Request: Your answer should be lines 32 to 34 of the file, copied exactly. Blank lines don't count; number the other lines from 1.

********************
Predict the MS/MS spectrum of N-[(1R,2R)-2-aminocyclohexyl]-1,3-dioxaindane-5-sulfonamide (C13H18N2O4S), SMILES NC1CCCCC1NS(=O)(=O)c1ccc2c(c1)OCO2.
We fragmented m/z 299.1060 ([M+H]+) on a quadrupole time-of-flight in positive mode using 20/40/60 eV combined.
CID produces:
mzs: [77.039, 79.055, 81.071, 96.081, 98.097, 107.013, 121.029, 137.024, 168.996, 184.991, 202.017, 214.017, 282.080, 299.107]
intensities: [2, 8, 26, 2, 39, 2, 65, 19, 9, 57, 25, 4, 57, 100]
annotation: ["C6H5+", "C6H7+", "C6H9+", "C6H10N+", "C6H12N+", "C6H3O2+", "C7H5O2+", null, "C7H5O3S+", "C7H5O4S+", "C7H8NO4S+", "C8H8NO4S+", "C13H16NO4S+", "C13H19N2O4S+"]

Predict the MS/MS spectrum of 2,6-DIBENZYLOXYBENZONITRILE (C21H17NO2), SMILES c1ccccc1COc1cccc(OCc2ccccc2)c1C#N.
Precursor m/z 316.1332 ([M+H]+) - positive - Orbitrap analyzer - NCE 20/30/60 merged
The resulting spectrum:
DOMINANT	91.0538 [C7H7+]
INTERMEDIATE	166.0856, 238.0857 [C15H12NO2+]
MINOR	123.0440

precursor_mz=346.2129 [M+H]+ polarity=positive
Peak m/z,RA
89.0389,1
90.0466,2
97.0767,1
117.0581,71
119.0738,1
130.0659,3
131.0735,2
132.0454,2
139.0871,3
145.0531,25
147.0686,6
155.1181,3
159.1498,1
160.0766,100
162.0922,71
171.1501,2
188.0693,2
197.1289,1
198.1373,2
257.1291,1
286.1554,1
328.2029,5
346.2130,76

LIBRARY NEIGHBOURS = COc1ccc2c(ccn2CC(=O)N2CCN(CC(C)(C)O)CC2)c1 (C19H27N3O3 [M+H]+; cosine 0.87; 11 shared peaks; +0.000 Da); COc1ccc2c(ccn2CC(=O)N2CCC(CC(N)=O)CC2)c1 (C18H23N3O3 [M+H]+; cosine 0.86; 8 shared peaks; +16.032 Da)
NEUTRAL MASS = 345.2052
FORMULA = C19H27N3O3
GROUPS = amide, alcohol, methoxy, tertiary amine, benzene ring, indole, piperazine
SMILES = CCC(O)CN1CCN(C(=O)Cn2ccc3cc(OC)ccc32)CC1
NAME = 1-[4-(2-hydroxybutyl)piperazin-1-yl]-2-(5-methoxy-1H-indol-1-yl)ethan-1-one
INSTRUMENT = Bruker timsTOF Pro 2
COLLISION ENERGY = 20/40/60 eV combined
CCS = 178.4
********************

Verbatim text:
197.1289,1
198.1373,2
257.1291,1